Continental Resources (NYSE:CLR), the leading oil producer in the Bakken shale, slashed its 2015 capex from $4.6 billion to just $2.7 billion. This represents a 41% cut in capital expenditure. Just last week I suspected that Continental's capex program would be cut because previous estimates had assumed $80 WTI oil, and that price seems to be getting further away by the day.
Continental's goal next year is no longer to maximize growth, but to reduce capital spending to equal operational capex. In other words, Continental is looking to "close the funding gap." This article looks at the new capital expenditure plan, its possible assumptions and what it could mean for the industry as a whole in 2015.
Old Capex plan. Data from Continental Resources Investor Relations.
New Capex plan. Data from latest press release.
So here are the two new capex plans. The comparison is not quite apples-to-apples because we do not know exactly how much Continental will spend on leaseholds in 2015. And one other thing: The old capex plan estimated about 26% production growth. The new capex plan estimates 18% production growth. Continental is spending 41% less, but growth is only decreasing by 8%. How is that possible?
Notice that Continental has maintained spending in the SCOOP (a new shale play in Oklahoma), while spending in the Bakken has received the sharp axe. Why? Because Continental has delineated a very high-return, high-production, condensate-rich fairway within the SCOOP play and returns in that fairway are superior to those of the Bakken.
Therefore, it's fairly easy to see what is going on here. Continental continues to drill intensely in the very highest return areas, while chopping out capex on lower-return, lower-production areas.
Looking Under The Hood
Management's goal to be cash-flow neutral by mid 2015 is a very ambitious one and one that I am skeptical of at the moment. However, if Continental can achieve this goal with its new, drastically lower capex budget, it will be a testament to the resiliency and flexibility of shale producers.
Let's first take a look at 2014 to see what I mean. Over the last 12 months, Continental has earned $2.8 billion in operational cash flow. Remember, the capex plan for this year is $2.7 billion. Therefore, for Continental to be fully cash-flow neutral, the company will have to earn almost as much operational cash flow in 2015 as it did in 2014, when WTI was somewhere between $80 and $90.
But before writing off Continental's plan, consider a few things. Drilling costs and lease operating expenses are going to drop along with the price of oil. Things such as severance taxes will drop immediately and drilling expenses should be close behind as drilling activity drops all over the oil patch. Continental will also not develop its less-efficient acreage in 2015. And let's remember that even without this drop in price, technology improvements, pad drilling and down spacing (just to name two examples) have lead to higher ultimate recoveries and lower drilling costs. The end result of all these factors is a considerably more efficient operation.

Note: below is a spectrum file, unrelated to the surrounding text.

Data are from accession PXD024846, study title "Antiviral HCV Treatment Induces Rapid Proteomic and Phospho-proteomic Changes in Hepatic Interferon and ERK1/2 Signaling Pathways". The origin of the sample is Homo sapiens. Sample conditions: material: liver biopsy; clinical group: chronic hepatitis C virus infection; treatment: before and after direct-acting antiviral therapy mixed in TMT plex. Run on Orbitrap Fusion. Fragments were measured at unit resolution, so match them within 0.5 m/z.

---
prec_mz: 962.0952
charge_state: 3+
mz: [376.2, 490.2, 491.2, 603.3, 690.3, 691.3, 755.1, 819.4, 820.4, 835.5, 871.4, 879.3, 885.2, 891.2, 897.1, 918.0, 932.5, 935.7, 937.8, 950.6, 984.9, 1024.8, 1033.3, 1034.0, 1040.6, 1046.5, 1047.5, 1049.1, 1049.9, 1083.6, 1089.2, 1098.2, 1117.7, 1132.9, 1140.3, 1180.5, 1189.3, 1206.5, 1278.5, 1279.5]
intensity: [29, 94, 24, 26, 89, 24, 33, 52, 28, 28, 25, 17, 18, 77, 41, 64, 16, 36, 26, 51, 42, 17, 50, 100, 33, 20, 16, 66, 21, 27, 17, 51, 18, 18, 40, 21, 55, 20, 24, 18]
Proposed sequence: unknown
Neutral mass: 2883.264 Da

The Big Picture
This year, Continental expects to produce 200,000 barrels equivalent. With the old capex budget, midpoint production expectations were 252,000 barrels equivalent in 2015. With the new budget, those production expectations have been brought down to 236,000 barrels.
In effect, Continental is "removing" 16,000 barrels per day of expected supply off the market. ConocoPhillips (NYSE:COP) cut its capex by 25% and should remove another 15,000 barrels per day of expected supply in 2015. Together, these are fairly small numbers, but the supply reduction could be substantial if other E&P names follow suit and slash capex. I expect other North American E&P companies to follow the lead of Continental and Conoco by reducing capex by some 25%-40% in 2015.
If Continental can pull of cutting capex by 41% and only removing eight percentage points of output growth, and at the same time become cash-flow neutral by mid-year, it will be a testament to just how flexible and resilient the shale players can be. Then again, Continental might be somewhat unique: The company has made some tremendous progress by effectively delineating the high-return Springer Fairway within the SCOOP shale.
By taking a sharp axe to areas that are less efficient and pivoting to the Springer Fairway, Continental is looking to become cash flow neutral by mid-year 2015. Even still, remember that Continental now has very little cash flow protection in the form of hedges. Therefore, a continued drop in oil prices could throw a monkey wrench into even these very conservative capex plans.
Disclosure: The author is long COP.
The author wrote this article themselves, and it expresses their own opinions. The author is not receiving compensation for it (other than from Seeking Alpha). The author has no business relationship with any company whose stock is mentioned in this article.